February 1, 2010 – Last month two accidents involving buses sent four people to the hospital, one of which was a Cherry Creek School Bus. As we all know, most buses do not provide seat belts for our protection. It seems oxymoronic to legally require passengers in cars to wear seat belts, yet not provide this life-saving option to the children of this country on their five day a week, twice daily ride to school. What are we teaching our children anyways? Seat belts are a must when driving with their most trusted role models, yet they can ride with a perfect stranger in a 10,000+ pound vehicle without this protection?
A little background on bus seat belts – thirty-five years ago UCLA engineers designed “compartmentalization” to ensure the safety of bus passengers. This design provided for high-back, well-padded and well-anchored seats capable of absorbing crash forces and allowed for large aisle side panels to contain riders. The engineers also recommended a lap belt for additional and necessary protection. Ten years later, and in response to a Congressional mandate, the National Highway Transportation Safety Administration (“NHTSA”) initiated the Federal Motor Vehicle Standard 222, which provided for only some of these proposed features. The proposed standards left out of Standard 222 were the crucial compartmentalizing side panel and lap belt. Additionally, the seat back height increase was eight inches lower than the engineers had recommended. To say the least, these insufficiencies severely compromised passenger protection in side impacts and bus rollovers. However, the NHTSA holds the position that school buses are one of the safest forms of transportation on the road today.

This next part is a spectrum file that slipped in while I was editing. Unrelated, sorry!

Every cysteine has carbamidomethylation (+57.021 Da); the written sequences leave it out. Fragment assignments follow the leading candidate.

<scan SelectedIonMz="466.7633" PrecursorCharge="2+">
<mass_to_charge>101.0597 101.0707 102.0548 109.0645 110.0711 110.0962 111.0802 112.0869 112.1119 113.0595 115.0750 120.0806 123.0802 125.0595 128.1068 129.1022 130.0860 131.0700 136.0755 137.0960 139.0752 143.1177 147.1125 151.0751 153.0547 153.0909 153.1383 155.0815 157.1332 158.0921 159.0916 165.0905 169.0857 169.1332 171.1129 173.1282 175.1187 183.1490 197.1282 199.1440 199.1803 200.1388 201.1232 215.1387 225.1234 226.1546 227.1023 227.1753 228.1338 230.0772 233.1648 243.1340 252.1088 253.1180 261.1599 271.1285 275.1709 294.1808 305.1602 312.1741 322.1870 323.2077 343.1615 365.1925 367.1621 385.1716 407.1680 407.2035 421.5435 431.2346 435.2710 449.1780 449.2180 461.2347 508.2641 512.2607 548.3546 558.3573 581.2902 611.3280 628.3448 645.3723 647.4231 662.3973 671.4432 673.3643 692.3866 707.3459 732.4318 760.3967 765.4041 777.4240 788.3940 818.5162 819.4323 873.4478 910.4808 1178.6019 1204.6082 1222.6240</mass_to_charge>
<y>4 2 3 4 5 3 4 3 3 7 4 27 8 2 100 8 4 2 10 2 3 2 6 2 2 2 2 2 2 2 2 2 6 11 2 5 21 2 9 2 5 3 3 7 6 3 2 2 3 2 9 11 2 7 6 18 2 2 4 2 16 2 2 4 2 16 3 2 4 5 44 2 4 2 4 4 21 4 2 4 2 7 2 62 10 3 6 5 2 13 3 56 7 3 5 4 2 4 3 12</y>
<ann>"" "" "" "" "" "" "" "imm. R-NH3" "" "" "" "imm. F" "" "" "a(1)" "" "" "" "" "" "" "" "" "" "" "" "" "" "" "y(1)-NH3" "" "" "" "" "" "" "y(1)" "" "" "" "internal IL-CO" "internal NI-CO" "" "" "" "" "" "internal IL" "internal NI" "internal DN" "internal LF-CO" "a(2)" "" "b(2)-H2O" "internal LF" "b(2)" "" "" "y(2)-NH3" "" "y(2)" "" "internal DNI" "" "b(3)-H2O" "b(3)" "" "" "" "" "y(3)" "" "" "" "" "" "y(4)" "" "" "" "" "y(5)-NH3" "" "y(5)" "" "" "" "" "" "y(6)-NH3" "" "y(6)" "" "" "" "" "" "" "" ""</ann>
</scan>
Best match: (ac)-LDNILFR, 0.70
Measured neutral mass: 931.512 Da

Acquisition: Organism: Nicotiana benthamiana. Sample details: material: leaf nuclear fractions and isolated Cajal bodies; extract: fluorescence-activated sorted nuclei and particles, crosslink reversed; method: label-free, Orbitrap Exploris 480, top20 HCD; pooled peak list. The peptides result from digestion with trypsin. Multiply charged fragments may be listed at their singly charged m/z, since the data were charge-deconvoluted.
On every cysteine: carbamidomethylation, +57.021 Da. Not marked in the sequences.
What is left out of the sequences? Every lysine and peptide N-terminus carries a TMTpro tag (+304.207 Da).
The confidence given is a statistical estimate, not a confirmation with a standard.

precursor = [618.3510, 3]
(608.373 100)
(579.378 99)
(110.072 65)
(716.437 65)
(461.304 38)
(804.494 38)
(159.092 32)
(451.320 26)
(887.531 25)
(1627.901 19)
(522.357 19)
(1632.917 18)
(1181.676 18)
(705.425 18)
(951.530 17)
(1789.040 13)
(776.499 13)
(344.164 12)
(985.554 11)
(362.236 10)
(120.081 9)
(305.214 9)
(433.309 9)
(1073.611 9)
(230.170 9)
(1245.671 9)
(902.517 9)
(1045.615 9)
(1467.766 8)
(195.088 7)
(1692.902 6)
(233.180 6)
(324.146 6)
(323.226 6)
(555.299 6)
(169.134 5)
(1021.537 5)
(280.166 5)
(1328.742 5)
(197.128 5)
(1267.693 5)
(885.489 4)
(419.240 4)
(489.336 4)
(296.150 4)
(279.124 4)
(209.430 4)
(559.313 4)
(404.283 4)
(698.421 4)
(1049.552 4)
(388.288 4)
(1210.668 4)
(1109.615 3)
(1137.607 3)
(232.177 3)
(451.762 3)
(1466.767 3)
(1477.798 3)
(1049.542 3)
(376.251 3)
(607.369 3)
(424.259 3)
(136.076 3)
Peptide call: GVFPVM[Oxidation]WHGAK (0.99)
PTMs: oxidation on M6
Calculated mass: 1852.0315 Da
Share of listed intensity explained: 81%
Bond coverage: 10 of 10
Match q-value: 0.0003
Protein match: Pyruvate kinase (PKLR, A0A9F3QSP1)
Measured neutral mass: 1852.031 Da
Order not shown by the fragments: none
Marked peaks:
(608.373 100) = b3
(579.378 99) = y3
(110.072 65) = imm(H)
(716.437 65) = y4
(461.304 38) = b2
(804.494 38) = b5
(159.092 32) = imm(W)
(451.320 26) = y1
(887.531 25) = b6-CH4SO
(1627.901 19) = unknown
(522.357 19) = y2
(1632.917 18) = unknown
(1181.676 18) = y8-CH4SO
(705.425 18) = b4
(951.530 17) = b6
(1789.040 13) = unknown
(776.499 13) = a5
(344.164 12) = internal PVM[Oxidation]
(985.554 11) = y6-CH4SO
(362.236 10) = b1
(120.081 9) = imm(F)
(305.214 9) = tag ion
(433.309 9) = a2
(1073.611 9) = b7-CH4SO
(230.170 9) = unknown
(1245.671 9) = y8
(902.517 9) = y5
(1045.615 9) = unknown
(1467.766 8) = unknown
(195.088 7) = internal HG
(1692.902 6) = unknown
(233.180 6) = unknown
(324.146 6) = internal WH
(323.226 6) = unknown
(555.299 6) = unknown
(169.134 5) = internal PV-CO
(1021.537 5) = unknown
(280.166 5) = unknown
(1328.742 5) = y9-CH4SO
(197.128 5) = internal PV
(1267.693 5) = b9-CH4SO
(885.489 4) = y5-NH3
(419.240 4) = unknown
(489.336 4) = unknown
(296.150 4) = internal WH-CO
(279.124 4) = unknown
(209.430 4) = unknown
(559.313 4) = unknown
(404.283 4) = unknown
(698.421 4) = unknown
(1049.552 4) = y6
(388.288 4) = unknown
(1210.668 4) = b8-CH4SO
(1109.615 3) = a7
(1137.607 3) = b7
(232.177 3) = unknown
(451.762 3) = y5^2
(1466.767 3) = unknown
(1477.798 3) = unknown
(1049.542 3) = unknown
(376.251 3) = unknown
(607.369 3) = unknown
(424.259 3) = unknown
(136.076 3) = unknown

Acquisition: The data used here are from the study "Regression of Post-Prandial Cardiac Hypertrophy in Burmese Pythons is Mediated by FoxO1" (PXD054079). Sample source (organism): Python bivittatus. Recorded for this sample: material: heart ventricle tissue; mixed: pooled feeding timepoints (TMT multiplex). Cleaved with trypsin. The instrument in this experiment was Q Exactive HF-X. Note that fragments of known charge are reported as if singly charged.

Buses weighing over 10,000 pounds are not legally required to have seat belts. The National Coalition for Seatbelts on School Buses cite the following reasons why they should: (1) reduces the probability of death and severe injuries in accidents; (2) improves passenger behavior thereby reducing driver distractions; (3) protects against injuries in rollover or side impact crashes; (4) reinforces good safety habits; and (5) the nominal cost to install seat belts. However, the NHTSA opposes seat belts on large buses saying they are “not only unnecessary but could also be hazardous.” These are their reasons: (1) seat belts are not helpful in the majority of fatal accidents; (2) more children are killed outside of buses – walking to and from the bus stop - than inside; (3) there is no guarantee that students will use the seat belts; (4) seat belts could be used as weapons to injure other passengers; and (5) money spent in installing seat belts could be better utilized on other safety measures.
I guess it is somewhat comforting to know that out of 23.5 million children who ride buses daily, only an average of 7 bus passengers die each year in accidents. However, I see no reason why seat belts should not be mandatory on all school buses. Can we place a dollar amount on the safety of our children? Without these live saving devices, can we really feel that are children are safe? Are we sending mixed messages to our children about their safety? What do you think?